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Schwann cell



Ependymal cells

Nissl bodies

Satellite cells
Astrocyte: BBB, transport for nutrients and metabolites, specialized contacts between neuronal surfaces and blood vessels, work with neurons in processing information and memory storage

Schwann cell: myelin outside of CNS

: myelin in CNS

Microglia: clearing cellular debris (phagocytic properties)

Ependymal cells: serve as lining for ventricles and choroids plexuses involved in production of CSF.

Nissl bodies: staining granular body.

Satellite cells: a type of schwann cell, they support neurons in the PNS








Glutamate and aspartate


Substance P
ACh: I or E; involved with memory

NorEpi: I or E; regulates sympathetic effectors, emotion related when acting in brain

5-HT: mostly I; moods, emotions, sleep

Dopamine: mostly I; emotions/moods; regulating motor control

Histamine: mostly E; emotions and regulation of body temp and water balance

GABA: I; most common inhibitory in brain

Glycine: I; most common inhibitory in SC

Glutamate: E; most common excitatory in CNS

Endorphins/enkephalins: mostly I; act like opiates to block pain

Substance P: mostly E; transmits pain information
Basal Ganglia

NTs found here
wrapped around thalamus. ganglia are cell bodies and nuclei.

- regulating control on motor integration.

- Dopamine and GABA are found here and responsible for inhibition of tone

- extrapyramidal. Control body tone and gross movemente
Midbrain and Medulla

cranial nerves?
Midbrain: Cranial nerves III and IV

Medulla: CN 8,9,10,11 & 12
RAS fxn
allows consciousness and ability to be aroused
arachnoid villi
absorb CSF back into blood. Can become blocked (hydrocephalus)
Meninges of brain
Dura mater, arachnoid mater, pia mater

vessels pass in subarachnoid space

- Crude, survival based.

- crude touch, pain and temp.

-myelinated and non.

- fibers synapse quickly upon entering the SC and synapse to the other side
Posterior column
- "fine touch"

- position, localization and vibration

- travels up the same side of the SC and synapses with second order neuron that goes to the thalamus (after crossing at medulla)


  • Corticospinal
  • Unmyelinated neurons pass through cell bodies of Betz cells in motor cortex, down SC on opp. side to anterior horn cells.
  • fine, discrete movements
  • excitatory in nature

  • coordination - cerebellar
  • Tone - midbrain
Brachial plexus

Lumbar plexus

Sacral plexus
Mixed spinal nerves with both sensory and motor neurons

C5-8, T1: innervates hands, arms and wrist

L2-4: anterior and posterior portions of the lower body

L5 - S5: same as above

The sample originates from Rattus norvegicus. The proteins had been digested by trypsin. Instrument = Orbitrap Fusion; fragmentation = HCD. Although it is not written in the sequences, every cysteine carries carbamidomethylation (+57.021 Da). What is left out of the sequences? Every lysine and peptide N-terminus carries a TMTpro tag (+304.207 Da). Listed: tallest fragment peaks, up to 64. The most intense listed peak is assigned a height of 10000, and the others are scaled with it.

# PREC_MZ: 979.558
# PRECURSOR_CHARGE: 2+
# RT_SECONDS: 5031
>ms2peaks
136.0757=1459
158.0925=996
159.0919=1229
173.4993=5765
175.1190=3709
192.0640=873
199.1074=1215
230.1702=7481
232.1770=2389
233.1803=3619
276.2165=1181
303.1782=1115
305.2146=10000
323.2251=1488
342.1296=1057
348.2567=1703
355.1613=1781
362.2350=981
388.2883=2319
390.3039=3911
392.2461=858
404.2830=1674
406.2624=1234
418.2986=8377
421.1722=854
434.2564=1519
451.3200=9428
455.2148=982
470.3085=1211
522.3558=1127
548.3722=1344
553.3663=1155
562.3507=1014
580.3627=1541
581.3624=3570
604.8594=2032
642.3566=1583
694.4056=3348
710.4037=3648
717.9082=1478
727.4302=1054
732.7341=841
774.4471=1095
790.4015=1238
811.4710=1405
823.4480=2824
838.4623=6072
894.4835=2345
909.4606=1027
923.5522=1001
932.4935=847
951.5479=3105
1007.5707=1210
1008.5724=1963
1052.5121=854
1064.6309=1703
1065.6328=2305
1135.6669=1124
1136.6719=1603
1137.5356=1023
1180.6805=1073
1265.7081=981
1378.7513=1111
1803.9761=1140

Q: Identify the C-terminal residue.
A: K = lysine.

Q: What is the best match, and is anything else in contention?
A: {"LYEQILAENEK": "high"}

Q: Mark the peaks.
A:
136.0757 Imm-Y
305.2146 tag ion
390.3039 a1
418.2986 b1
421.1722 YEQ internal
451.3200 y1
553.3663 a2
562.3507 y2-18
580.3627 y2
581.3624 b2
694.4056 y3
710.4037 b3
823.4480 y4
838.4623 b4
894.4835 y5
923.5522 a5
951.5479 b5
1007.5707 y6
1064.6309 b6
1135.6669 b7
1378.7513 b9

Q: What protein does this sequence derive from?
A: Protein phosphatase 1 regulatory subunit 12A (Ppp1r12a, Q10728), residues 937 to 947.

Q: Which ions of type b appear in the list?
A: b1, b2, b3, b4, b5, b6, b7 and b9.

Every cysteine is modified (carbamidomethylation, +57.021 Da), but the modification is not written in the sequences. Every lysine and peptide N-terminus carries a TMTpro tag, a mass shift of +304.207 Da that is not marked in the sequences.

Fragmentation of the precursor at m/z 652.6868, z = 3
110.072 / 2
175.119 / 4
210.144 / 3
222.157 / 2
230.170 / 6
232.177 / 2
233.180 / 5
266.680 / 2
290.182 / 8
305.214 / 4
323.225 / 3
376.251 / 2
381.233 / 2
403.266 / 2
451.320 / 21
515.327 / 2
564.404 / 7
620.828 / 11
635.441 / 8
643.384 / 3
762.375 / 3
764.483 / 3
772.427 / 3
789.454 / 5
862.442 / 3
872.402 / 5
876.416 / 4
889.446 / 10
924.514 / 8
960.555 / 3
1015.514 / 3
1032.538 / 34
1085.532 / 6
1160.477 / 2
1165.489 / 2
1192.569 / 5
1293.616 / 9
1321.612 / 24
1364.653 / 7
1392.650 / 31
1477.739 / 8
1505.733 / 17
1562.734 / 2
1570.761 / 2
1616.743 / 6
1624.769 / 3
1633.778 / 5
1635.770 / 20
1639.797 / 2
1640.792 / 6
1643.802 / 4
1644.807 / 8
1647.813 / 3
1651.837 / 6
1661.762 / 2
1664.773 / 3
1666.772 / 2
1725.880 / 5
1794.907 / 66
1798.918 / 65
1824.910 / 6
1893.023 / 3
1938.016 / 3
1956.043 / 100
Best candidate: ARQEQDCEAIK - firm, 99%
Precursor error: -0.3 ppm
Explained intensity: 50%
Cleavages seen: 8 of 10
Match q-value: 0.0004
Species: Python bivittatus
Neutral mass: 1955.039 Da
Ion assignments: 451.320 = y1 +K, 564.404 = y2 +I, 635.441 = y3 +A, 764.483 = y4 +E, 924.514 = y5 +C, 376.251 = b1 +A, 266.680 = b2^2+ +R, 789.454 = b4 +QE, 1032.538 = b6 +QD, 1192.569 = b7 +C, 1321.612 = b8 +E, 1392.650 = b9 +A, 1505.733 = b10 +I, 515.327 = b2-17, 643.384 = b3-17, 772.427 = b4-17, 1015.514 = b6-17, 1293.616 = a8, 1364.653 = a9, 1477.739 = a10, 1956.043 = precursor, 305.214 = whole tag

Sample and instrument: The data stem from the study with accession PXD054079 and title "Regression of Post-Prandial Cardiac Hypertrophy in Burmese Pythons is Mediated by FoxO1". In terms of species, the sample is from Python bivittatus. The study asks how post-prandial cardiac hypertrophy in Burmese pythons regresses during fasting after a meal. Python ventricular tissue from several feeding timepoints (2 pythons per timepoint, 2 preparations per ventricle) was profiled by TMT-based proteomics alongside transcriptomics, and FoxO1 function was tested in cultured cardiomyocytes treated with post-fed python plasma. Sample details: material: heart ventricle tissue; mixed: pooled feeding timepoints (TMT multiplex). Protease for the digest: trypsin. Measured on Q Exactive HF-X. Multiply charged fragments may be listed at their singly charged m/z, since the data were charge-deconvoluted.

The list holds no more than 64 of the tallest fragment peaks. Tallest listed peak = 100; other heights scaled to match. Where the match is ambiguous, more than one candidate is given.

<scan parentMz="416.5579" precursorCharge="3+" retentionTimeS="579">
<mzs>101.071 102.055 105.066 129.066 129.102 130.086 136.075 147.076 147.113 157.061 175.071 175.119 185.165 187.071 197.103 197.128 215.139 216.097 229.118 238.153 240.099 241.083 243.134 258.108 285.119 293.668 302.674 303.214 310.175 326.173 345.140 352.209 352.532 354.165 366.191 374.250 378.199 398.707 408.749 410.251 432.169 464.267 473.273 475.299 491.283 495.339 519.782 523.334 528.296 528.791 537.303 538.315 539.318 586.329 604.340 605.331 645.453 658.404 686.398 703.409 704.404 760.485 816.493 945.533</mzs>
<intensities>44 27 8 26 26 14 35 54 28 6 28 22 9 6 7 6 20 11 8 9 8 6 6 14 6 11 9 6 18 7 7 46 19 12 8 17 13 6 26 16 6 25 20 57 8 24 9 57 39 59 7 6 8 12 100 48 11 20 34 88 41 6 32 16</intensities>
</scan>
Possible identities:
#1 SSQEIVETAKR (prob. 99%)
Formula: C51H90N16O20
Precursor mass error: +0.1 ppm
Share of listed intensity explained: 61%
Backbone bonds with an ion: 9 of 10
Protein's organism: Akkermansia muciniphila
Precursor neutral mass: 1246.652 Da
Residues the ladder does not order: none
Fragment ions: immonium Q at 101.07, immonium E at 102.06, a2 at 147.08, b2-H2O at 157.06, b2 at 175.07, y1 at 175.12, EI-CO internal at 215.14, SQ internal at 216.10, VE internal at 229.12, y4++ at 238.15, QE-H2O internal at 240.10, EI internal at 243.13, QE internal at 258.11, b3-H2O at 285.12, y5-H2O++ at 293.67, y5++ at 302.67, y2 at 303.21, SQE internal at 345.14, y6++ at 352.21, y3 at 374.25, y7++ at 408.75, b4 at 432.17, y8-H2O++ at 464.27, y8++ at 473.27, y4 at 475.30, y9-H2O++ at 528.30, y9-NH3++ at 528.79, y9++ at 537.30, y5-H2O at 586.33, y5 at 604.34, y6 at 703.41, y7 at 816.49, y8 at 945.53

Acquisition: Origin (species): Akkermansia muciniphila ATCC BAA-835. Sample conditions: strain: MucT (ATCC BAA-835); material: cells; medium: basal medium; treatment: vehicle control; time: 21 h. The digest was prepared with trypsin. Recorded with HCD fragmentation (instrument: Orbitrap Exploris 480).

Sympathetic nervous system


Preganglionic ACh; post-ganglionic: Epi
Short preganglionic, long post-ganglionic (with exceptions)

ACh throughout
Long preganglionic, short post-
Partial vs. generalized seizures
Generalized seizures always cause a loss of consciousness.

They're often preceded by aura and a postictal state results afterward.

Can be absence, tonic-clonic or atonic

Partial can be simple or complex
  • simple: with or without jacksonian march
  • complex: non-motor; temporal lobe, emotional, sensory


Dementia: progressive failure (without return) of cognitive fxns. From: trauma, vascular diseases, Alzheimer's, infections. Lewy bodies and lacunar infarcts are shown. Decrease in ACh production and abnormal amyloid production.

Delerium: temporary loss of cognitive fxns. Due to nervous tissue injury, exposure to toxins, drug intoxication, metabolic disorders.
loss of NT stimulation by choline acetyltransferase

B-amyloid produced that we can't get rid of- related to apoE4

Ca2+ and it's rapid influx is involved.

Tau proteins form neufibrillary tangles
Cerebral hemodynamics

what influences it

20% of CO

10% of body's blood

influenced by CO2 and O2 levels in the blood

CPP = MAP - ICP (normally 5 - 15 mmHg)

ICP stages
I: decrease the blood
II: arteries constrict
III: autoregulation goes and arteries dilate. bad news.
IV: shifting contents. coma, death
Cerebral edema




Cerebral edema is an increase of fluid (H2O) inside the brain tissue. The four most common types are: Vasogenic edema: This edema is the most important clinically. An increased permeability of the capillary endothelium of the brain after injury to the vascular structure results in a disruption of the blood-brain barrier. Proteins leaking out into the extracellular spaces taking water with them. It spreads rapidly and is self sustaining. Cytotoxic (meatabolic) edema: Failure in a cell's active transport systems resulting from cytotoxic substances leads to cell swelling. Ischemic edema: Following cerebral infarction, edema is confined to the intracellular compartment. In the following hours and days brain cells undergo necrosis and die releasing lysosomes. The autodigestive process leads to a more permeable blood-brain barrier. Interstitial edema: This edema is caused by leakage of the neuroglia ependymal cells. CSF leaks leaks from the ventricles into the interstitial spaces through the ependymal cells (transependymal movement). Hydrostatic pressure within the white matter increases repidly and that matter is reduced with the rapid disappearance of myelin lipids. It's most often seen with noncommunicative hydrocephalus (see below).


communicating: impaired absorption of CSF caused by high venous pressure or congenital abnormalities in the subarachnoid space (or meningitis, subarachnoid hemorrhage or subarachnoid mass)

non-communicating: obstruction within the ventricular system caused by congenital abnormality in the ventricular system or mass lesions
Focal brain injury

Epidural: arterial bleeding between dura mater and skull. Lateral shift and uncal herniation. Middle meningeal artery most commonly torn.

Subdural: venous bleeding into subdural space. Acute or chronic, increase in ICP either way.